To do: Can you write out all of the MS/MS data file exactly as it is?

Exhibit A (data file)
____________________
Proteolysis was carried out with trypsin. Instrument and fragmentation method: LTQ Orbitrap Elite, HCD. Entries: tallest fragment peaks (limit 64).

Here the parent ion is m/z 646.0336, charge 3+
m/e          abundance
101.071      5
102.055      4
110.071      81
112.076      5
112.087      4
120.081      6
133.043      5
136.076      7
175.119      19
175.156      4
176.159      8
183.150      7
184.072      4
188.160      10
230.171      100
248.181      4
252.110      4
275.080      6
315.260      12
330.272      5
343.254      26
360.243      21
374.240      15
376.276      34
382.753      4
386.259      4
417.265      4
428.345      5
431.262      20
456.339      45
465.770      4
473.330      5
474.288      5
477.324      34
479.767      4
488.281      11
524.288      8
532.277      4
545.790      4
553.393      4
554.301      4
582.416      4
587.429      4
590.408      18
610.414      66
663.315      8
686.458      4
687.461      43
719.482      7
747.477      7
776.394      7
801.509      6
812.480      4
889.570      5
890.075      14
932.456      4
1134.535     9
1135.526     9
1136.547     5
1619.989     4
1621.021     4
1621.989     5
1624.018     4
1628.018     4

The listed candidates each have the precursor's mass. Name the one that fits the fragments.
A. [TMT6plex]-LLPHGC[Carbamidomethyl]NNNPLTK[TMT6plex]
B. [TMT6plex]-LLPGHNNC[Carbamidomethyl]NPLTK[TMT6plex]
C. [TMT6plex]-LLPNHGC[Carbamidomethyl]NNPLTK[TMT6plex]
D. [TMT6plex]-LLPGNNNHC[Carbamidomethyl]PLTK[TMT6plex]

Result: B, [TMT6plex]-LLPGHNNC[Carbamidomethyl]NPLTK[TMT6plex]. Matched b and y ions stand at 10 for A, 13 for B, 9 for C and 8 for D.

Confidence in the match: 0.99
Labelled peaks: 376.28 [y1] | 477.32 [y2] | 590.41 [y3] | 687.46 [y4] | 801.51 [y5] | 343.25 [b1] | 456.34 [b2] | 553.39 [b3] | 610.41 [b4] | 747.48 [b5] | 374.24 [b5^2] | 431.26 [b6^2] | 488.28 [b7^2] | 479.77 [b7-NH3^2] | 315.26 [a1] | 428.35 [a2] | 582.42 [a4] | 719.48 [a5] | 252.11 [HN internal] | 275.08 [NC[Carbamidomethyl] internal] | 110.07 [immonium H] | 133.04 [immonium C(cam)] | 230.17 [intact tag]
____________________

Proteolysis was carried out with trypsin. Instrument and fragmentation method: LTQ Orbitrap Elite, HCD. Entries: tallest fragment peaks (limit 64).

Here the parent ion is m/z 646.0336, charge 3+
m/e          abundance
101.071      5
102.055      4
110.071      81
112.076      5
112.087      4
120.081      6
133.043      5
136.076      7
175.119      19
175.156      4
176.159      8
183.150      7
184.072      4
188.160      10
230.171      100
248.181      4
252.110      4
275.080      6
315.260      12
330.272      5
343.254      26
360.243      21
374.240      15
376.276      34
382.753      4
386.259      4
417.265      4
428.345      5
431.262      20
456.339      45
465.770      4
473.330      5
474.288      5
477.324      34
479.767      4
488.281      11
524.288      8
532.277      4
545.790      4
553.393      4
554.301      4
582.416      4
587.429      4
590.408      18
610.414      66
663.315      8
686.458      4
687.461      43
719.482      7
747.477      7
776.394      7
801.509      6
812.480      4
889.570      5
890.075      14
932.456      4
1134.535     9
1135.526     9
1136.547     5
1619.989     4
1621.021     4
1621.989     5
1624.018     4
1628.018     4

The listed candidates each have the precursor's mass. Name the one that fits the fragments.
A. [TMT6plex]-LLPHGC[Carbamidomethyl]NNNPLTK[TMT6plex]
B. [TMT6plex]-LLPGHNNC[Carbamidomethyl]NPLTK[TMT6plex]
C. [TMT6plex]-LLPNHGC[Carbamidomethyl]NNPLTK[TMT6plex]
D. [TMT6plex]-LLPGNNNHC[Carbamidomethyl]PLTK[TMT6plex]

Result: B, [TMT6plex]-LLPGHNNC[Carbamidomethyl]NPLTK[TMT6plex]. Matched b and y ions stand at 10 for A, 13 for B, 9 for C and 8 for D.

Confidence in the match: 0.99
Labelled peaks: 376.28 [y1] | 477.32 [y2] | 590.41 [y3] | 687.46 [y4] | 801.51 [y5] | 343.25 [b1] | 456.34 [b2] | 553.39 [b3] | 610.41 [b4] | 747.48 [b5] | 374.24 [b5^2] | 431.26 [b6^2] | 488.28 [b7^2] | 479.77 [b7-NH3^2] | 315.26 [a1] | 428.35 [a2] | 582.42 [a4] | 719.48 [a5] | 252.11 [HN internal] | 275.08 [NC[Carbamidomethyl] internal] | 110.07 [immonium H] | 133.04 [immonium C(cam)] | 230.17 [intact tag]